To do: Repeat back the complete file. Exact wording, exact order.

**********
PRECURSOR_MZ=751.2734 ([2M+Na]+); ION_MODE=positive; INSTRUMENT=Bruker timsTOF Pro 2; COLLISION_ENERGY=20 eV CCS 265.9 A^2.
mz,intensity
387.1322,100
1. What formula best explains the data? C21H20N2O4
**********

PRECURSOR_MZ=751.2734 ([2M+Na]+); ION_MODE=positive; INSTRUMENT=Bruker timsTOF Pro 2; COLLISION_ENERGY=20 eV CCS 265.9 A^2.
mz,intensity
387.1322,100
1. What formula best explains the data? C21H20N2O4